Neural networks’ superior performance in healthcare studies has been proven by many research works [9, 45, 46]. The advent of deep learning in recent years has even further highlighted the significance and prospective applications of neural networks in various directions of medical studies. Deep learning and the feature engineering techniques have enabled obtaining deeper insight into the data that were not easily obtainable earlier [47, 48]. These networks are the simple mathematical formulation of the superfast and overcomplicated learning process which occurs in the human brain [49, 50]. The human information processing system is composed of neurons switching at speeds about a million times faster than the logical computer gates [51]. The knowledge in the artificial neural network is not stored in a single neuron but inside all the neurons and their meaningful (weighted) connections with the neighboring neurons [52]. The current study adopted the clustering capability of neural networks through the self-organizing maps (SOM). Clustering is the most typical form of unsupervised learning and is a crucial application of machine learning. However, its potential has not been fully explored in medical studies. Self-organizing maps are used to reduce the dimensionality so as to better understand the data in hand. SOM networks are one of the most important components of artificial neural networks and are very sensitive to the input values as all other machine learning algorithms. Therefore, in the present study, appropriate preprocessing of the input variables was required. We first observed the data and removed the potential outliers. Since values of different variables had different min-max ranges, we normalized all input variables to prevent the impact of these ranges. The normalization was applied as:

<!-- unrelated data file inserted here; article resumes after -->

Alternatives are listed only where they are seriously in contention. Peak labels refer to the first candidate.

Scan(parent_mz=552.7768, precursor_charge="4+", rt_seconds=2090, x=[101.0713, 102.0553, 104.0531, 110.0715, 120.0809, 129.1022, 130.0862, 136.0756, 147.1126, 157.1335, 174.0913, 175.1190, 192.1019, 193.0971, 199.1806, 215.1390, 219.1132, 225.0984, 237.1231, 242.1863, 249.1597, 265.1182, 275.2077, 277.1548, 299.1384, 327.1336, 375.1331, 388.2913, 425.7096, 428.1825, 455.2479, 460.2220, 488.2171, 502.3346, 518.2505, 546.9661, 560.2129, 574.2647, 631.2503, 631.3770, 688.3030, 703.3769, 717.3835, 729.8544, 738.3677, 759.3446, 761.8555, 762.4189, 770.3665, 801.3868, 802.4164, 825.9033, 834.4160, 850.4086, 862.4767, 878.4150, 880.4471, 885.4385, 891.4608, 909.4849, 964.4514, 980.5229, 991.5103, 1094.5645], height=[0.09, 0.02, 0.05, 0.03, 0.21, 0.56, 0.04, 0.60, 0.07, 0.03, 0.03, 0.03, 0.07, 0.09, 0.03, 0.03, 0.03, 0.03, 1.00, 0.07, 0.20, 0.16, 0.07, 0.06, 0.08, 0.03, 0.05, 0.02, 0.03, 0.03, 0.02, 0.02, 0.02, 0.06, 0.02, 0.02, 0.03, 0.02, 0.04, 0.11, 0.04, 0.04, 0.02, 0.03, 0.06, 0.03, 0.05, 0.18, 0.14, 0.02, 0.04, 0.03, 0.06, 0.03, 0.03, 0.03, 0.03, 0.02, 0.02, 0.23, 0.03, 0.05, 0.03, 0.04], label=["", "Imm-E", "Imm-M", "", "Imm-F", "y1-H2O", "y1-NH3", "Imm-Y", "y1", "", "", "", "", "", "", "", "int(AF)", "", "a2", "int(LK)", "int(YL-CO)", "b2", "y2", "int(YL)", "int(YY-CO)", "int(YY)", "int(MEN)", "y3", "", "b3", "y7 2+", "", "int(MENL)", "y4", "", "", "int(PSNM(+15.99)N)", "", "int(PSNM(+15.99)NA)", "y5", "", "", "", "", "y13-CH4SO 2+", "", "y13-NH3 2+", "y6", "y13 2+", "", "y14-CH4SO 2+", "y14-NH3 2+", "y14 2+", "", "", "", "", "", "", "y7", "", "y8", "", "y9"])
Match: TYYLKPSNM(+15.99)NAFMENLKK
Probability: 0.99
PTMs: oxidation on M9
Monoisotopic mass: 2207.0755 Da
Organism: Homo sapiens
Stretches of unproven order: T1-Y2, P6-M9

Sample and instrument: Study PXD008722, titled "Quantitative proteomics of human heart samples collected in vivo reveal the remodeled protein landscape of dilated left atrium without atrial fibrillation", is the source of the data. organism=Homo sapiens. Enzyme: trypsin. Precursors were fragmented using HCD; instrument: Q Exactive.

In the established self-organizing maps of the present study, the optimal network structure and the number of neurons in the hidden layer were selected based on the trial-and-error method and were confirmed by the researchers’ experience of the field. This is a well-known approach in the application of machine learning algorithms [9, 17, 53, 54]. Herein, different hidden layers, respectively, using 5, 9, 12, and 15 neurons were examined (Figures 2(a)2(d)). Eventually, the best-performing network had a 1-1-1 structure with one input layer, one hidden layer, and one output layer. It was observed that 12 neurons could satisfyingly capture the information among the input characteristics of the patients. Our SOM was trained in the batch mode using “trainbu” function (learnsomb). In batch training, the network’s weight and biases are updated at the end of an entire pass through the input data [55]. The network performance function was mean square error. By selecting 12 neurons in the hidden layer, a topology consisting of miniclusters was constructed where each neuron acted as an independent minicluster center. Then, those miniclusters which were close enough to each other were collected together to form a high-level cluster. These final clusters are depicted in Figure 3(a). The idea of subclusters and high-level clusters is explained in detail in the research work of Vesanto and Alhoniemi [56].